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Wind farm protest blowing up a storm 

Campaigners are renewing their fight against controversial plans for a wind farm in the Derbyshire countryside .

West Coast Energy has appealed against a decision by Derbyshire Dales District Council not to grant it planning permission for four wind turbines on Carsington Pasture.

The Wales-based energy firm says the 330ft turbines would generate enough electricity for 5,500 houses.

But a group of villagers in Carsington, Hopton and Brassington fear they will be too close to homes, with the nearest property only 600m away.

Other concerns centre around noise disruption, the impact on wildlife such as red kites and bats and a potential fall in the number of tourists.

A petition has been started and 750 names added ahead of an eight-day planning inquiry next month. And 400 letters of objection have also been collected.

Janice Southway, from the Protect Carsington and Hopton Action Group, said: “This proposal will not just impact on the three conservation villages but also the millions of visitors who come to enjoy this area.”

In a bid to gather extra signatures, a stand has been set up in Carsington at weekends to inform people about the plans, with 80 per cent of support so far coming from tourists.

More than 50 residents also attended a consultation evening on Wednesday at Carsington and Hopton Primary School to find out more about the proposed turbines.

“We do need to start thinking about alternative energy. We are not against wind farms but this is not the right location,” said campaigner Rebecca Cole-Morgan. “There are lots of other places more suitable.

“We have been accused of being Nimbys and we resent that. It’s not just our backyard, it’s everyone’s backyard. Over a million visitors come to this area every year for its natural beauty.”

The impact of the development on the archaeological importance of Carsington Pastures, and lack of knowledge of mine shafts within the hillside, are other worries.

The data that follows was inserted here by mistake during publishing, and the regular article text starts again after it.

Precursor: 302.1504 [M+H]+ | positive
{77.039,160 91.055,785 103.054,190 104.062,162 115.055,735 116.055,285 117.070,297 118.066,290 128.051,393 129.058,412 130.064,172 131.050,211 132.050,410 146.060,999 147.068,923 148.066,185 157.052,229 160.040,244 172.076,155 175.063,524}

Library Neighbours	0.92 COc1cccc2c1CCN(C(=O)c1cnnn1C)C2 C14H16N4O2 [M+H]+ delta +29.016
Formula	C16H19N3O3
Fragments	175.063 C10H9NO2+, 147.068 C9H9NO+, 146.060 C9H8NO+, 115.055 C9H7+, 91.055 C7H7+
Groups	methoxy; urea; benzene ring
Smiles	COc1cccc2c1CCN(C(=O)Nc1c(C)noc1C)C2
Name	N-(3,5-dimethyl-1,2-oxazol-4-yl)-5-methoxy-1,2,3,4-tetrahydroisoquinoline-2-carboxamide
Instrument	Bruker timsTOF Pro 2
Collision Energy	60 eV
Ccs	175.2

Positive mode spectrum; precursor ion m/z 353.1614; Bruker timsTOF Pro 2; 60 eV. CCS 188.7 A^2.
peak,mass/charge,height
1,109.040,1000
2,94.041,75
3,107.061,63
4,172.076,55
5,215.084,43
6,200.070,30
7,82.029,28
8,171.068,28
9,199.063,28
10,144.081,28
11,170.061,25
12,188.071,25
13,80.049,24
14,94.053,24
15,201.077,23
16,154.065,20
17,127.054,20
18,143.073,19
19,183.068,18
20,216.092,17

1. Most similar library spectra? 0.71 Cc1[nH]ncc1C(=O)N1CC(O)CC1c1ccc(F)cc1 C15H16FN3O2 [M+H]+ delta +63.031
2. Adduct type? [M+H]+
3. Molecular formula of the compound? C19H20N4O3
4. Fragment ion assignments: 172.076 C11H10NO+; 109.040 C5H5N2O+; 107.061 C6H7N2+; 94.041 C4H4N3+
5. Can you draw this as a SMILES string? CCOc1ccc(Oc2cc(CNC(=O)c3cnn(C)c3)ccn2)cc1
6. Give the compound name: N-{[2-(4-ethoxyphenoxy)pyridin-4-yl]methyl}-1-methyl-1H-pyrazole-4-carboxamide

Steve Salt, planning and development director at West Coast Energy, claimed all of the fears would be discussed in depth at the planning inquiry, which starts on July 1 at Matlock Town Hall.

He said: “There’s an obligation on us to try to address climate change and Derbyshire has a target for renewable energy provision. We are trying to meet that target.

“We believe we have got an appropriate location for a small wind farm site and any issues will be tested at the inquiry.”

The public hearing will be presided over by an official from the Government’s Planning Inspectorate.

More information about the campaign is at www.protectcarsingtonandhopton.co.uk.

This Is Derbyshire

13 June 2008

This article is the work of the source indicated. Any opinions expressed in it are not necessarily those of National Wind Watch.

The copyright of this article resides with the author or publisher indicated. As part of its noncommercial educational effort to present the environmental, social, scientific, and economic issues of large-scale wind power development to a global audience seeking such information, National Wind Watch endeavors to observe “fair use” as provided for in section 107 of U.S. Copyright Law and similar “fair dealing” provisions of the copyright laws of other nations. Send requests to excerpt, general inquiries, and comments via e-mail.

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